Cornerstone Coffeehouse’s Artist of the Month for June 2021.
Georgia is an artist and illustrator who was born and raised in the Mechanicsburg area. She graduated from the University of Pittsburgh in 2015 and has lived abroad in Sydney, Australia and Seoul, South Korea. After two years abroad teaching English in Korea and a stint as a social media marketer in Lancaster, she has returned to her ancestral home to be a barista for the duration of the pandemic.
Though she has a degree in marketing and a minor in English literature, she has wanted to be an artist from a very young age. Her formal art education only extends through high school, but she continued drawing and painting since then, honing her craft in her free time. While her favorite media are watercolor and ink pen, she also uses acrylic, gouache, and dabbles in printmaking.
For Georgia, art is not only a form of meditation but also a way to “record” things for later. In the process of making art, it’s possible to zone out and not really think about much of anything, which is difficult in today’s noisy world. A natural collector, she likes to collect sketches in her sketchbook that may or may not be turned into larger works later. Most importantly, most of her work is done in a sketchbook, not intended for the world to see. The works are small and portable because the inspiration isn’t always neatly at home, and you have to be mobile and adaptable to record inspiration where it strikes. Her mission is to collect and record all of the beautiful things she sees, like a pokedex for aesthetic.
Here is a recent Q&A with Georgia –
Tell us briefly about your background & how you got started in your medium.
I’m a former English teacher & social media marketer and now a barista, but the constant thread of my life has been my passion for drawing and painting. I’ve been drawing and painting since the time I could hold a pen, when my Nana taught me how to watercolor paint. My current work is informed by a global perspective.
How does your medium inform your viewpoint? Or what do you like most about your medium?
I developed this style because it is so portable. Watercolors, pen, and a sketchbook can fit easily into your backpack when you’re biking around to the beach, but less so if you need a full easel and acrylic paint set. In addition, I love how unpredictable it is: you never know how the paints will react and the patterns they will make until you put brush to paper.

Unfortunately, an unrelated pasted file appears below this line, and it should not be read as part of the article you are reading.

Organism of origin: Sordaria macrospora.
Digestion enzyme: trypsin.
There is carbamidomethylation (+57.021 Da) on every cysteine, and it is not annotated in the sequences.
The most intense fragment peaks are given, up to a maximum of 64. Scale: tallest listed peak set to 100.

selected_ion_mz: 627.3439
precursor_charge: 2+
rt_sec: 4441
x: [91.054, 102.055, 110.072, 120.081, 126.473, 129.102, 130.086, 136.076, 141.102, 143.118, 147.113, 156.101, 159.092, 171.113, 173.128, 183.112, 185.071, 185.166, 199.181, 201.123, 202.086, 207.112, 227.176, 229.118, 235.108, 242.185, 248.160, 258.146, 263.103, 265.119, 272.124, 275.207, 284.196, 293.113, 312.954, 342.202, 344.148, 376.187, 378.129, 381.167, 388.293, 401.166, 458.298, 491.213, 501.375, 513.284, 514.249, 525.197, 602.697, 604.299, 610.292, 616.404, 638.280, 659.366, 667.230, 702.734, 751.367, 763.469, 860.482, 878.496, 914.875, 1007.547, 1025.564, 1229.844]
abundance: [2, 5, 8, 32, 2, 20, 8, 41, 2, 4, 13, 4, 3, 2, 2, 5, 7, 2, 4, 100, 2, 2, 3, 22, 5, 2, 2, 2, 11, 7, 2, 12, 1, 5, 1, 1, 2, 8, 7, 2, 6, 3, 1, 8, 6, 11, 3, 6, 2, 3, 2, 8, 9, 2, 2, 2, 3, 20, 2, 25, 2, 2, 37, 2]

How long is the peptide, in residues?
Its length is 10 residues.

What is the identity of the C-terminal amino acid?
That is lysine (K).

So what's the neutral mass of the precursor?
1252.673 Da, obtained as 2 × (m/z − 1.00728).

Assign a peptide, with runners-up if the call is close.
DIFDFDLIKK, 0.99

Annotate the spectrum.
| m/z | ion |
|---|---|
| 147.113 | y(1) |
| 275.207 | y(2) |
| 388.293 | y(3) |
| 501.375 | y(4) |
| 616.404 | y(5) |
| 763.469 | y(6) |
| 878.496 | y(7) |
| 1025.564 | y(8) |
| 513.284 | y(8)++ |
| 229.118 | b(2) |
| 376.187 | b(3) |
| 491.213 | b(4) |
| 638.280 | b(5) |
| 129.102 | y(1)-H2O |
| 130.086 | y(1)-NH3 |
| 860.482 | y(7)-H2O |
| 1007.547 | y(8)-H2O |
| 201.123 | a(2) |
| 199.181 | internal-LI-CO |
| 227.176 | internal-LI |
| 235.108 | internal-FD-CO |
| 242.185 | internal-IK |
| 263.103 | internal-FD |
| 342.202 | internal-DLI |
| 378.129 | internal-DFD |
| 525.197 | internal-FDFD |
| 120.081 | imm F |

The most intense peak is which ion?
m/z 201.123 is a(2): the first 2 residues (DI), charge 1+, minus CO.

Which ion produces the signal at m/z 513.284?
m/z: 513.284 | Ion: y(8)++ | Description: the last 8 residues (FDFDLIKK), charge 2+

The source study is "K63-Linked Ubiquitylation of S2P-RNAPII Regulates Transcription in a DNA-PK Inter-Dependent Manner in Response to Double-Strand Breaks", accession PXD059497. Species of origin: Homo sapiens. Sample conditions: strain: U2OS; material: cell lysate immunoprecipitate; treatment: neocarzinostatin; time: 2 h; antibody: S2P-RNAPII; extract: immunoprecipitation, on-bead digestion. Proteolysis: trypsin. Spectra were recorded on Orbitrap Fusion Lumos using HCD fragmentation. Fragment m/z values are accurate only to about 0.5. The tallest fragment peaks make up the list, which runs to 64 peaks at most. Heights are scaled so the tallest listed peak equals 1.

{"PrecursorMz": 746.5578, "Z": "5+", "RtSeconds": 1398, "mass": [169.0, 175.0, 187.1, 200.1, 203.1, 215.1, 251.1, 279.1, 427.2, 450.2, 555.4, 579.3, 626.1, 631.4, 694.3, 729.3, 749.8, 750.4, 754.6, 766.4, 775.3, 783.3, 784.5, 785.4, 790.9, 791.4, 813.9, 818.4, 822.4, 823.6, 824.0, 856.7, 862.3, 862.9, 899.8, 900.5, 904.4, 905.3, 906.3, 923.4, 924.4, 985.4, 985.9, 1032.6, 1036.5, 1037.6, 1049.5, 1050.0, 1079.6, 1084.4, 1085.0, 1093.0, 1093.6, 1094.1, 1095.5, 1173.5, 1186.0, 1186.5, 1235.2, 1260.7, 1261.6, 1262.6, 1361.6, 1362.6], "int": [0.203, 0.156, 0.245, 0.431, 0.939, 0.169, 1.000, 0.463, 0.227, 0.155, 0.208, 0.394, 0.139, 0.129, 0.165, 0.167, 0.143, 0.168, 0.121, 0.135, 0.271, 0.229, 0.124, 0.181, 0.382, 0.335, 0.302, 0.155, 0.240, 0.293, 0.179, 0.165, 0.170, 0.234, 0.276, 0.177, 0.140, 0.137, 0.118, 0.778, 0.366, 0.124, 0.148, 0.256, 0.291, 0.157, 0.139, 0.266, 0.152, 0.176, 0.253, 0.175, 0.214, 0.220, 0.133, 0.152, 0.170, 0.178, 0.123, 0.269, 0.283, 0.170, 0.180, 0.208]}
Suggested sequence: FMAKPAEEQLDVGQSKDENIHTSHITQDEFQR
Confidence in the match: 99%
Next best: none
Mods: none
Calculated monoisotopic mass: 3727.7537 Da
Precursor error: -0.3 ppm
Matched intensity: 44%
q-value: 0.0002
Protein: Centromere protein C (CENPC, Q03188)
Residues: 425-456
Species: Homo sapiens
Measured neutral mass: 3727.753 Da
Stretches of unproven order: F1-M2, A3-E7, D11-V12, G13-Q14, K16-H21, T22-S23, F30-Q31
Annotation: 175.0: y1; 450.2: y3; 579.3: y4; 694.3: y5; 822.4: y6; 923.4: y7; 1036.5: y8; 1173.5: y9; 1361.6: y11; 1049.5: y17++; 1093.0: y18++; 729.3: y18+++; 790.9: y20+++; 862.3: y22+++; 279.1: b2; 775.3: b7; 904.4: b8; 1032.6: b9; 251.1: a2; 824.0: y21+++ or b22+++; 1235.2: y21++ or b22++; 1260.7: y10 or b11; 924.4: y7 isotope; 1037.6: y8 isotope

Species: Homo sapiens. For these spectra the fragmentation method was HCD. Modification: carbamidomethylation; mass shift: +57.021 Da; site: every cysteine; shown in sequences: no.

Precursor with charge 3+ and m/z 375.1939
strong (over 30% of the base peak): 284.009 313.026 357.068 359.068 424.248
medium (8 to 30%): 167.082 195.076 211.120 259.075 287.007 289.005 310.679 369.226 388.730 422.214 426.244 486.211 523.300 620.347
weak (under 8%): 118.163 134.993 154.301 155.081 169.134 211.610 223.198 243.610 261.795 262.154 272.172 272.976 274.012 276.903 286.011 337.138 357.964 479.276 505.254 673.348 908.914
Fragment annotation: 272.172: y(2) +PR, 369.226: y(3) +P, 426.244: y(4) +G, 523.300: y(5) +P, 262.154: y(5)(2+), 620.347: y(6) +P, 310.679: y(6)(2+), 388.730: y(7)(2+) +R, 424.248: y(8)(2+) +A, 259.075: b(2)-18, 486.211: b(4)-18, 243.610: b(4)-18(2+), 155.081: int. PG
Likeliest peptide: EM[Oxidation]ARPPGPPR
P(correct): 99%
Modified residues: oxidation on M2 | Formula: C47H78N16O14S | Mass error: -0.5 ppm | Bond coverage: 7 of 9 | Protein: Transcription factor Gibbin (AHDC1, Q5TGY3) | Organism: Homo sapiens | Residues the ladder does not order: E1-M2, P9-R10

Who or what have been your artistic inspirations?
I’m a consumer of all types of art, from art museums to graffiti and tattoos to illustrators on instagram. My biggest inspirations are digital illustrations by JJ Knight, woodblock prints of Katsushika Hokusai, fine art illustrations by James Jean, character designs by Disney animator Glen Keane, and Art Nouveau legend Alphonse Mucha.
Do you have a favorite piece in your portfolio?
My favorite pieces are the series of Cathedral of Learning illustrations that I did back in college. The series is called “36 Views of the Cathedral of Learning,” based on the series that Hokusai did of various views of Mount Fuji in Edo-era Japan. In the same way, I illustrated all of the different views of the University of Pittsburgh’s most iconic building in different seasons and media. I have included 6 of the series in this exhibition.
What would be your advice to artists just starting out in your medium?
While a solid sketch and understanding of technical elements go a long way, I would say that having fun is just as if not more important! Stop at the first second you might think that it is done; often a painting can be ruined by a “too much” gene.